[00:43:14.248] Keiichi Matsuda: I mean, we have, you know, our engineers here are the best computer vision guys in the world. Hands are the most complex thing. Tracking body, legs, feet, whatever, we could add that. It wouldn't be a very difficult thing to do. It's more about, you know, what's the use case for it. I think what you're talking about in terms of embodiment is a major use case and we've seen in location-based entertainment, people integrating leap motion because It feels strange to not be in that space, especially in multi-user environments as well, where you want to be able to see what other people are doing and wave back to somebody. You can also see an embodiment, you know, you can inhabit the role of a character in a much more meaningful way by seeing, you know, what your hands look like. So I think at some point, adding body tracking, limb tracking is not out of the question, but we're a startup, as I said, and we need to kind of be focusing on the direct things ahead of us. So yeah, I think it's definitely in the future somewhere.
[00:44:10.330] Kent Bye: And for you personally, what are some of the biggest open questions or open challenges and problems that you're solving or questions that you're trying to answer that's really driving your work forward?
[00:44:22.542] Keiichi Matsuda: Hmm, that's a great question. It's a difficult one as well. I think since I joined, a lot of the things have been about trying to understand the capabilities of the technology. So, you know, I think of multiplayer as one thing, but in fact, there's many, many different types of multiplayer and all those different things have possibilities and drawbacks. And as we kind of move through the tech roadmap of not just us, but with other companies that we work with as well, we start to see, you know, new things becoming possible. I think the question that we're talking about is... the big one that has been centered around this conversation is really about what does the future of interaction look like. We've gone through the evolution of punch cards and command line input, and then the graphical user interface, and then mobile interfaces, touch interfaces, but obviously we're not at the end of that. We're just really beginning, and this whole new field of immersive media is opening us up to a whole new paradigm of computing. and defining what that looks like and how it feels like and how it works is really what our goal is here at Leap Motion. So I think, obviously, the hundreds and thousands of questions that come within that are probably best expressed as that kind of overarching question of, yeah, what is the next UI?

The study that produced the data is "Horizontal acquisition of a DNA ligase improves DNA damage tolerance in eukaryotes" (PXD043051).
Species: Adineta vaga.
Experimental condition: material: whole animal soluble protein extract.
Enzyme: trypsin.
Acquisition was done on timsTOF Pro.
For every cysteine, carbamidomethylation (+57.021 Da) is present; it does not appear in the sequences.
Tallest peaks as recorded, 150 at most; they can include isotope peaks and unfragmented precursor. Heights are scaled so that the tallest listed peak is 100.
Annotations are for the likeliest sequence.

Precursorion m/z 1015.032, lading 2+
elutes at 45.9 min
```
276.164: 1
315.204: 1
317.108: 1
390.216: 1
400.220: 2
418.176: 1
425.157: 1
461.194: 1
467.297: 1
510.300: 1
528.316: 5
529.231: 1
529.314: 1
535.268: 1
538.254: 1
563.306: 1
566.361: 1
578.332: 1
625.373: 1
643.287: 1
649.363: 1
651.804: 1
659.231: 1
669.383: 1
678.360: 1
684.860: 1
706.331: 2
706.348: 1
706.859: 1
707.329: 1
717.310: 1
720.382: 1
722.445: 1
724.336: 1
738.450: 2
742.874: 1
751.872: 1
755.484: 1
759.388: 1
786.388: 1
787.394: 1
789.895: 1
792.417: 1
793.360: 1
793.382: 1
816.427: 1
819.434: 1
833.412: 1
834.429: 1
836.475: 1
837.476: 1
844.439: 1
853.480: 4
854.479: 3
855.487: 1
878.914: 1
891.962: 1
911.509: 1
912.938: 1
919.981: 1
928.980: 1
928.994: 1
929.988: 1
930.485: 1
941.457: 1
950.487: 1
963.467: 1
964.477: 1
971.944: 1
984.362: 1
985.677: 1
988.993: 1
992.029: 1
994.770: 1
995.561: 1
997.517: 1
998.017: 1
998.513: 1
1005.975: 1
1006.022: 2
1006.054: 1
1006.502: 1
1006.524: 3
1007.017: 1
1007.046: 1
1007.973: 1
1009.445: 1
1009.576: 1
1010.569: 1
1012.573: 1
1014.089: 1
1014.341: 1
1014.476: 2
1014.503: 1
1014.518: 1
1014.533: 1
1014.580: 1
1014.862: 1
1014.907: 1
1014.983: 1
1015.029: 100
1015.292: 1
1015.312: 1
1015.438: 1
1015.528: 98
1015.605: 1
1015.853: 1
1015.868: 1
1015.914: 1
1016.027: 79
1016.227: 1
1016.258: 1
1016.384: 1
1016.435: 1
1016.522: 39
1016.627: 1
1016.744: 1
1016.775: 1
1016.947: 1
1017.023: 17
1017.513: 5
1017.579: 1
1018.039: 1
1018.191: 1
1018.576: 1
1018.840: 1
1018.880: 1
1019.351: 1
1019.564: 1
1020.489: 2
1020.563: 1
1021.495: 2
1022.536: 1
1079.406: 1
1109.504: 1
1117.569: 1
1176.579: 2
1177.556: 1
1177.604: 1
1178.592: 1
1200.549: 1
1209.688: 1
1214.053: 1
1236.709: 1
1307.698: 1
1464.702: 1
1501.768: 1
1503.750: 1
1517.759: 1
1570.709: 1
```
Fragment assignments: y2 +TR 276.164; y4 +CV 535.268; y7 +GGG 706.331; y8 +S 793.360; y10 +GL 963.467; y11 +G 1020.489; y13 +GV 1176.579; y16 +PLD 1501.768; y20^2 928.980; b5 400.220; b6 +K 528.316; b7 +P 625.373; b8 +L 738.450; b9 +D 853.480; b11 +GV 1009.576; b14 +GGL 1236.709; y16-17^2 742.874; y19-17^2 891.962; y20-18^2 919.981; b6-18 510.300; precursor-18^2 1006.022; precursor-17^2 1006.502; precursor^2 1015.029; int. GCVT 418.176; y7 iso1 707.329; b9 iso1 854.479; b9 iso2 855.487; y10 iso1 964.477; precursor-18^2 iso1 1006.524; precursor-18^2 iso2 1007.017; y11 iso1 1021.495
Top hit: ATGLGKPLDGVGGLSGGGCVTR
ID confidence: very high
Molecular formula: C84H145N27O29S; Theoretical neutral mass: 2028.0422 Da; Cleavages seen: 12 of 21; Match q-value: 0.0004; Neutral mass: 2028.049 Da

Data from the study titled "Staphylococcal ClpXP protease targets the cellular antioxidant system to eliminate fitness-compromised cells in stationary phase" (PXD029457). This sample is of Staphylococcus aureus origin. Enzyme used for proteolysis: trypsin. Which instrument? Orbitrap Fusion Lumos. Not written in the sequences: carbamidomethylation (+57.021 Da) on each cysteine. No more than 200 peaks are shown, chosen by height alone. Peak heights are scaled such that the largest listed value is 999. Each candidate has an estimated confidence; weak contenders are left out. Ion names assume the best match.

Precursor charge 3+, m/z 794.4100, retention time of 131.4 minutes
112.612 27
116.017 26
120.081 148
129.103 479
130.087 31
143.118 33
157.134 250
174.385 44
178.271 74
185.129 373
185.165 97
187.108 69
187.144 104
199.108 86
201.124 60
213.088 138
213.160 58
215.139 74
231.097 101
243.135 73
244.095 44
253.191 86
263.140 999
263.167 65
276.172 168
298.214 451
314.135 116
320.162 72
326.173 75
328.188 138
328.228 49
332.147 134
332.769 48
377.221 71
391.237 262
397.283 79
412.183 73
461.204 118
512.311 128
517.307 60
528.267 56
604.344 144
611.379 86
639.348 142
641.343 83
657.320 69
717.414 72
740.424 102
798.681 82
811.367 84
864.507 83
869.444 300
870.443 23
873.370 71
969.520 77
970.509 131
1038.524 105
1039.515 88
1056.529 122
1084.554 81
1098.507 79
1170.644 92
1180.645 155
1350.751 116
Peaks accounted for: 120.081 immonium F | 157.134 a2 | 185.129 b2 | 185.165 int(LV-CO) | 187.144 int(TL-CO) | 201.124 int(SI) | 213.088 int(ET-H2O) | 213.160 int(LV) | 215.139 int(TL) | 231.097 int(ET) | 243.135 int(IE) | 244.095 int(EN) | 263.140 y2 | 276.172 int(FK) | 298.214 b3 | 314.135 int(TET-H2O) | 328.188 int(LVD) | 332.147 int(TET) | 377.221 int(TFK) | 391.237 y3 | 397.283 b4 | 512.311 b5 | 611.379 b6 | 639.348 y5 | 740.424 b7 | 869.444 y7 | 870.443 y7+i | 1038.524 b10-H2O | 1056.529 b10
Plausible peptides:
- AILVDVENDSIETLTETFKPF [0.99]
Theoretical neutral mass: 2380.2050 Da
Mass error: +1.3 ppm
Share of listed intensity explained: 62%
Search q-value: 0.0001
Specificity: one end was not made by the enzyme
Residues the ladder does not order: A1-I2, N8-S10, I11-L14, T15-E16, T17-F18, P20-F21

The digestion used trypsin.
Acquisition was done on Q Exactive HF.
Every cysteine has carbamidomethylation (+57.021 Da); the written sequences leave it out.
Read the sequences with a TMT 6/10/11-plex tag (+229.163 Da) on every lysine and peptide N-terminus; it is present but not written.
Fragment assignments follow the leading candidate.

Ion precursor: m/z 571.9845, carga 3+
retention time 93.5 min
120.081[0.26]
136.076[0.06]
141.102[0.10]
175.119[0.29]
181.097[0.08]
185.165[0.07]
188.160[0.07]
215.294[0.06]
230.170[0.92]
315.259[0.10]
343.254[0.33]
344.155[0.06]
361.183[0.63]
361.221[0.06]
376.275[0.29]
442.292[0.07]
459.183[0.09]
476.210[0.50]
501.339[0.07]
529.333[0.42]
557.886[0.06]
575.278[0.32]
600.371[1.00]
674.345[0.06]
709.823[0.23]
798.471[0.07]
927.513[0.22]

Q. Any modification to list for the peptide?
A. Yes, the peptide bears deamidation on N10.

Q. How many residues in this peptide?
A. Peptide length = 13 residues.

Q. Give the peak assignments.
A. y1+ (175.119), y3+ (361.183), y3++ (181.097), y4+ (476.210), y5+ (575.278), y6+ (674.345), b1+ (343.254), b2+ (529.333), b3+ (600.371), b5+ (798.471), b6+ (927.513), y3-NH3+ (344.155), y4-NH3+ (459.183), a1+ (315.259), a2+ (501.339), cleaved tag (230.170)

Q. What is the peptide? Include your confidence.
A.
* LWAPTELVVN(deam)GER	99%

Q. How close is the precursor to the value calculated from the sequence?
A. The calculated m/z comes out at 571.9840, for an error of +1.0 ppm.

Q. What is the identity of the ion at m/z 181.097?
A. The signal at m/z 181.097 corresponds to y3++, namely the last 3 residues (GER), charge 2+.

[00:45:39.200] Kent Bye: Awesome, great. And finally, what do you think is kind of the ultimate potential of augmented reality and what am I able to enable?
[00:45:48.645] Keiichi Matsuda: Wow, what have we talked about today? We've talked about the destruction of identity, We've talked about the collaborative building of worlds and the democratization of architecture. We've talked about the potential of being able to access things more naturally and in more accessible ways. I suppose this is leading to a situation where the interface becomes so close to us that we're kind of inside it, right? We've been kind of tapping on keyboards, then we've been tapping on screens, and now we're kind of tapping in the air. But I suppose people with a head really in the future are starting to talk, well, have been talking for a while about brain-computer interfaces and ways in which The line between virtuality and physicality can be purely demolished once and for all. I think a lot of people are asking about when that's going to happen, how it's going to happen. My focus has always been on why. What are these experiences going to enable? I think in a way we're a little bit behind in that regard. We've been making the hardware and getting it to a certain state where it's usable. But really, a lot of people are kind of struggling with use cases. And if you start to imagine how all of these things come together, like within my films, like hyperreality, you can start to see how it makes everything charged. It makes everything smart. It enables so much more to happen. But to be able to get to a point where that's possible is, I guess, another thing entirely. Yeah.